Binge drinking is defined by the National Institute on Alcohol Abuse and Alcoholism (NIAAA) as a pattern of drinking alcohol that brings blood alcohol concentration (BAC) to 0.08g/dL or above. For a typical adult, this pattern corresponds to consuming five or more drinks for men, or four or more drinks for women, in about two hours. Some individuals will reach a 0.08g/dL BAC sooner depending on body weight. Binge drinking is known to pose health and safety risks, including car crashes and injuries. Over the long term, binge drinking can damage the liver and other organs.
According to an article publish online in PLOS ONE, a single alcohol binge can cause bacteria to leak from the gut and increase levels of bacterial toxins in the blood. These increased levels of these bacterial toxins, called endotoxins, were shown to affect the immune system, with the body producing more immune cells involved in fever, inflammation, and tissue destruction.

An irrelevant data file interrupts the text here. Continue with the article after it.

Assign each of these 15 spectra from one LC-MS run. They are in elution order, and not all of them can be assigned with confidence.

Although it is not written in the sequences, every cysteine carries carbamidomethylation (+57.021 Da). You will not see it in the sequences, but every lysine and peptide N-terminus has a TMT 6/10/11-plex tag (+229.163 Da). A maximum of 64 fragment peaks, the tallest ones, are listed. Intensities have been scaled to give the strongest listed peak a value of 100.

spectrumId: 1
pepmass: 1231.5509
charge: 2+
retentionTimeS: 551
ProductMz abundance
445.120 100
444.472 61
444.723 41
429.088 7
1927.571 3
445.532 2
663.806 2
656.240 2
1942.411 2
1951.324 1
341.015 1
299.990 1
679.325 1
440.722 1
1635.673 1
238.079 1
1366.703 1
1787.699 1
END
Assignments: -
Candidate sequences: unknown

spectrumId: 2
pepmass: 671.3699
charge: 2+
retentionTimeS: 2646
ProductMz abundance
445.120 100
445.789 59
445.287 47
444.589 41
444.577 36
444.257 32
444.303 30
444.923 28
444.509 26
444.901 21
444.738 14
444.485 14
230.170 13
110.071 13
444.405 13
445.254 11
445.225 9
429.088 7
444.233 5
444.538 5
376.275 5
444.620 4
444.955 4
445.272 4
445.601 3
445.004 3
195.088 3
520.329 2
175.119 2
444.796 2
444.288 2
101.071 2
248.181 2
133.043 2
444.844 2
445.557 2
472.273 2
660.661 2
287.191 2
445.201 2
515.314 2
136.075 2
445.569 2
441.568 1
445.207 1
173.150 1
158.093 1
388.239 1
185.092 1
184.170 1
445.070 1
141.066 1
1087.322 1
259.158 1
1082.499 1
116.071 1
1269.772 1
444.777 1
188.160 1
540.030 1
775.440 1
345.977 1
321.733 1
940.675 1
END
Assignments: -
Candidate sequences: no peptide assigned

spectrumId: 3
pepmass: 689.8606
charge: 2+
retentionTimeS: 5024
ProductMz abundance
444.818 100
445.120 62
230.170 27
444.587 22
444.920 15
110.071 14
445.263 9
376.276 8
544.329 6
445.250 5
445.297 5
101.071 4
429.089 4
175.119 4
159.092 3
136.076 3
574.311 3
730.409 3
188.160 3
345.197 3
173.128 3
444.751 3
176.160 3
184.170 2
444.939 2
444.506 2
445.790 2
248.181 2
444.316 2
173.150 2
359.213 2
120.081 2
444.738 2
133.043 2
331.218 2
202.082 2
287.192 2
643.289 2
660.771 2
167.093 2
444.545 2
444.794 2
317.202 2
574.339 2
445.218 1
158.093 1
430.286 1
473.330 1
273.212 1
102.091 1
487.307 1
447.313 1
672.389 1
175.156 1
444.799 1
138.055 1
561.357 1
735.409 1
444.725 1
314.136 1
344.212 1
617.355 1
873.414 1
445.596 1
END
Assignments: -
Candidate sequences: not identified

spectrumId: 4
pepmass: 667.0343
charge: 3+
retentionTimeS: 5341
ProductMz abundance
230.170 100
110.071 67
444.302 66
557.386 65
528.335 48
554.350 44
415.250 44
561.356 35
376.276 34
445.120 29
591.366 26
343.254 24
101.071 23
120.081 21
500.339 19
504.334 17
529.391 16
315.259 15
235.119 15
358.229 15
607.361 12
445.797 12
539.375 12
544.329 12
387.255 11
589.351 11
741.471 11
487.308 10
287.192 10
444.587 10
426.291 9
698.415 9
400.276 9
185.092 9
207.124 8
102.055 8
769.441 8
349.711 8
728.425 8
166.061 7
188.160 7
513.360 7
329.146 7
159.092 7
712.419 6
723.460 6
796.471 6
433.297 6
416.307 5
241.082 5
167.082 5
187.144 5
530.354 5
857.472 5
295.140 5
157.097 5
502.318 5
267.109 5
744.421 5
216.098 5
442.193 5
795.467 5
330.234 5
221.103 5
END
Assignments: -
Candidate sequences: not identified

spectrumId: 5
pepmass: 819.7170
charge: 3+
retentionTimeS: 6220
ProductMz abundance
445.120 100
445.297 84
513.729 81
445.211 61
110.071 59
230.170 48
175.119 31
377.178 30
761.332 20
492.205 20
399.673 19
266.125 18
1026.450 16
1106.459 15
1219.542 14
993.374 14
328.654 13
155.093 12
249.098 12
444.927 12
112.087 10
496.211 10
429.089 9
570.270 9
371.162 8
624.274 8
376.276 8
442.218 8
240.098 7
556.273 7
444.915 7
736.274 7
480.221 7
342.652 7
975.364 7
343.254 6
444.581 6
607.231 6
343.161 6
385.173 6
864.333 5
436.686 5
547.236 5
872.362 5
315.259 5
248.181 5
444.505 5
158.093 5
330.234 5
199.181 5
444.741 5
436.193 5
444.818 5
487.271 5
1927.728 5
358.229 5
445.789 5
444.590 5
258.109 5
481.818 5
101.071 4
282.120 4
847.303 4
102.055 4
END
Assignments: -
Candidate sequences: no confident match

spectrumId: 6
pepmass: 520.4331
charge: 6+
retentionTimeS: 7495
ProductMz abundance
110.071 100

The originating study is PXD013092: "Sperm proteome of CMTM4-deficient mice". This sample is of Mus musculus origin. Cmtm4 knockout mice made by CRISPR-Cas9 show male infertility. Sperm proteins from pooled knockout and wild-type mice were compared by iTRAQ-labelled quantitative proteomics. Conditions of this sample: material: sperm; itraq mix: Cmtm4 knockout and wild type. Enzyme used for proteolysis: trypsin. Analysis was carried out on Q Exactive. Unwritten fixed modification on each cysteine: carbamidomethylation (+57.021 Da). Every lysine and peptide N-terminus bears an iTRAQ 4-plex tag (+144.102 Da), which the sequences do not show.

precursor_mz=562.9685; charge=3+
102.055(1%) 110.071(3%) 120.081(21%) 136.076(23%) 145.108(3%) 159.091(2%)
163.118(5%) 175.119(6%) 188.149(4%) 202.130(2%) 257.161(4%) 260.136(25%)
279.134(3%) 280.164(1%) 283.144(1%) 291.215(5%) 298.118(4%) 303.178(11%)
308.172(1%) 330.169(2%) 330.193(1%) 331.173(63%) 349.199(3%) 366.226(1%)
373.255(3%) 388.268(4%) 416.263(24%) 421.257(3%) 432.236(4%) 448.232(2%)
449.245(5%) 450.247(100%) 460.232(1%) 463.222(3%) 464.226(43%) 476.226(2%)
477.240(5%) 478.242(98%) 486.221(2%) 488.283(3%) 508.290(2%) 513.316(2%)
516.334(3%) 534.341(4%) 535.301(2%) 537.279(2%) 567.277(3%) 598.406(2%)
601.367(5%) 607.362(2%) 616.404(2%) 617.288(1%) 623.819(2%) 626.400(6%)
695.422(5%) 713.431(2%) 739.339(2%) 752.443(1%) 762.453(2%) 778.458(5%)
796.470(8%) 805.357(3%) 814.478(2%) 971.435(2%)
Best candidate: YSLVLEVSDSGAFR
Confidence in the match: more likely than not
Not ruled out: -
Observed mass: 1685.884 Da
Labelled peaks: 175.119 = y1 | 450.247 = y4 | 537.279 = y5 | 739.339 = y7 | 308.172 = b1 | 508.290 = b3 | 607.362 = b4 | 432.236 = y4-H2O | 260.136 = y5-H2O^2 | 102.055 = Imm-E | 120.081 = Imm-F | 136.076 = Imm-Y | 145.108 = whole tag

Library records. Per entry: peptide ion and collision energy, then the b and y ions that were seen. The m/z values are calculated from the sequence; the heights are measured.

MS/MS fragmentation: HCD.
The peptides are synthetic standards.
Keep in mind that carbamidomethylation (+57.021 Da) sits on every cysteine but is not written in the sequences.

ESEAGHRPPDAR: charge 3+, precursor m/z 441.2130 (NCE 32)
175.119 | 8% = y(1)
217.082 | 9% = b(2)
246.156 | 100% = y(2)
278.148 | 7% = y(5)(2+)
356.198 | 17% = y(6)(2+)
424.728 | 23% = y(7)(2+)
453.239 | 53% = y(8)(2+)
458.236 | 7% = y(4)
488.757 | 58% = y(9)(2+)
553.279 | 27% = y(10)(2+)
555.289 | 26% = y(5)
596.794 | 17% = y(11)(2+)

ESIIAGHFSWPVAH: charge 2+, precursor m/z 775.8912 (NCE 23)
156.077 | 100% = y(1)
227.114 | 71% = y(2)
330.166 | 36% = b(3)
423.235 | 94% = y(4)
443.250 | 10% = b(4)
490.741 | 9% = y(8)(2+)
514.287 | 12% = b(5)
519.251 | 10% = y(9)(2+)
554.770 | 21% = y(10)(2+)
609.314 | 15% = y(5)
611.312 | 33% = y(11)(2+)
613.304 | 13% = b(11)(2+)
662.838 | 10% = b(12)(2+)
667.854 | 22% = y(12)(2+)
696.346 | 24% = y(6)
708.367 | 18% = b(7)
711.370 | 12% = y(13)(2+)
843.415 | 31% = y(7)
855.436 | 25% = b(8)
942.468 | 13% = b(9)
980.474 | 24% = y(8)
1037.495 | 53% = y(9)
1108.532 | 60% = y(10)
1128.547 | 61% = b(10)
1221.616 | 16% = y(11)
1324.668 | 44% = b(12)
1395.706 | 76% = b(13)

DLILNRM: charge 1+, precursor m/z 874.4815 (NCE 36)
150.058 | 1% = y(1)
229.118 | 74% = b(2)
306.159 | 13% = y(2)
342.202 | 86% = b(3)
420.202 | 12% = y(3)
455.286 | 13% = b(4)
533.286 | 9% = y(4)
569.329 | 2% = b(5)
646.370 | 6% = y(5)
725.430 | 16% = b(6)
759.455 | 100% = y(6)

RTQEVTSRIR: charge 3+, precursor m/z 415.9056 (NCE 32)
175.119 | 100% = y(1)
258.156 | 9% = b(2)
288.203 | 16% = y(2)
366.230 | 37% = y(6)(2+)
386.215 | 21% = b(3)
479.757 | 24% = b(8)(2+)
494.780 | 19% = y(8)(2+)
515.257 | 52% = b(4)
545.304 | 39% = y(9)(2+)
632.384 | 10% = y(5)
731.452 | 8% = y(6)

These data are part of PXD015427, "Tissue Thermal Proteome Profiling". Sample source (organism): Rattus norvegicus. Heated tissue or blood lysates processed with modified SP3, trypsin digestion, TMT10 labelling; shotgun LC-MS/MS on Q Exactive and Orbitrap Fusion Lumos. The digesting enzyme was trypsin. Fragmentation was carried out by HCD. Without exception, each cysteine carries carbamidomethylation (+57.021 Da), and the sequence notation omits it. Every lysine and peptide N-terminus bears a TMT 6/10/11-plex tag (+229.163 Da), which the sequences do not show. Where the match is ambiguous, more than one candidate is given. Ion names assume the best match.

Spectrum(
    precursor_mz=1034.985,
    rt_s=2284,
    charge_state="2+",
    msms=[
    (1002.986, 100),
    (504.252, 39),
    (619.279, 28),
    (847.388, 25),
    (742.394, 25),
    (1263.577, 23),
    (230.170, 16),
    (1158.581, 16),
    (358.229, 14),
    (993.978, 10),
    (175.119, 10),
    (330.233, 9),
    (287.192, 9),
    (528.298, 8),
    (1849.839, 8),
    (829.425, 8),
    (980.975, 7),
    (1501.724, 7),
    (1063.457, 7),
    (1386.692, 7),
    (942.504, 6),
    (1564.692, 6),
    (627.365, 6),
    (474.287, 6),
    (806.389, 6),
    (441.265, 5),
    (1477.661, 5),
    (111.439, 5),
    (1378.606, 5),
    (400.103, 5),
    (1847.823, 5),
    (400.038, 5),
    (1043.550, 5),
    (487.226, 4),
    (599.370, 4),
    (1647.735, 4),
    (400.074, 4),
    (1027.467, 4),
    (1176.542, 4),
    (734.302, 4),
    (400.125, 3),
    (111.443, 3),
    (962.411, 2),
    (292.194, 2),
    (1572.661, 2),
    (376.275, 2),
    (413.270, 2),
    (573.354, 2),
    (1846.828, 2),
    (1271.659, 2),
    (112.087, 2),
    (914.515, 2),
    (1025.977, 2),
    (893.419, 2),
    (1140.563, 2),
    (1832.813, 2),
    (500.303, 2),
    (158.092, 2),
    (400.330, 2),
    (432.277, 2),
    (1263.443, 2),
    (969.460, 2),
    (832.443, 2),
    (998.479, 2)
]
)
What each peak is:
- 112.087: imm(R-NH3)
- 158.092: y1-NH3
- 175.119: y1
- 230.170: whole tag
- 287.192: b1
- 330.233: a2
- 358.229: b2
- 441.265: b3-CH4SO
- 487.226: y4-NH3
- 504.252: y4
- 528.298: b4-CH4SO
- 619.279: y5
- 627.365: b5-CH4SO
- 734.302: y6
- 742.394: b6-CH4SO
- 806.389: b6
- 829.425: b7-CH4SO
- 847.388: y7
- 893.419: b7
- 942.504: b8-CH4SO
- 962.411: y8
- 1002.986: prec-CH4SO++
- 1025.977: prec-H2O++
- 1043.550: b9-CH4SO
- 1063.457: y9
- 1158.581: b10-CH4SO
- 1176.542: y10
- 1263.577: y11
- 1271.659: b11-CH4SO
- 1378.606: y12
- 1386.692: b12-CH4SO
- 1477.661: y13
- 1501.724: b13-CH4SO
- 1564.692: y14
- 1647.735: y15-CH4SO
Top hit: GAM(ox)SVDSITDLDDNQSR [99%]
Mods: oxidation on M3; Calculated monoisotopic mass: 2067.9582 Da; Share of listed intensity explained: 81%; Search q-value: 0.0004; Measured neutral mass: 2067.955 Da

For the study, 11 men and 14 women were given enough alcohol to raise their blood alcohol levels to at least .08 g/dL within an hour. Blood samples were taken every 30 minutes for four hours after the binge and again 24 hours later. Results showed that the alcohol binge resulted in a rapid increase in endotoxin levels in the blood and evidence of bacterial DNA, showing that bacteria had permeated the gut. Endotoxins are toxins contained in the cell wall of certain bacteria that are released when the cell is destroyed. Compared to men, women had higher blood alcohol levels and circulating endotoxin levels. According to the authors, it was found that a single alcohol binge can elicit an immune response, potentially impacting the health of an otherwise healthy individual, and that the study results suggest that an alcohol binge is more dangerous than previously thought.
Earlier studies have tied chronic alcohol use to increased gut permeability, wherein potentially harmful products can travel through the intestinal wall and be carried to other parts of the body. Greater gut permeability and increased endotoxin levels have been linked to many of the health issues related to chronic drinking, including alcoholic liver disease.
Treatment of Chagas Disease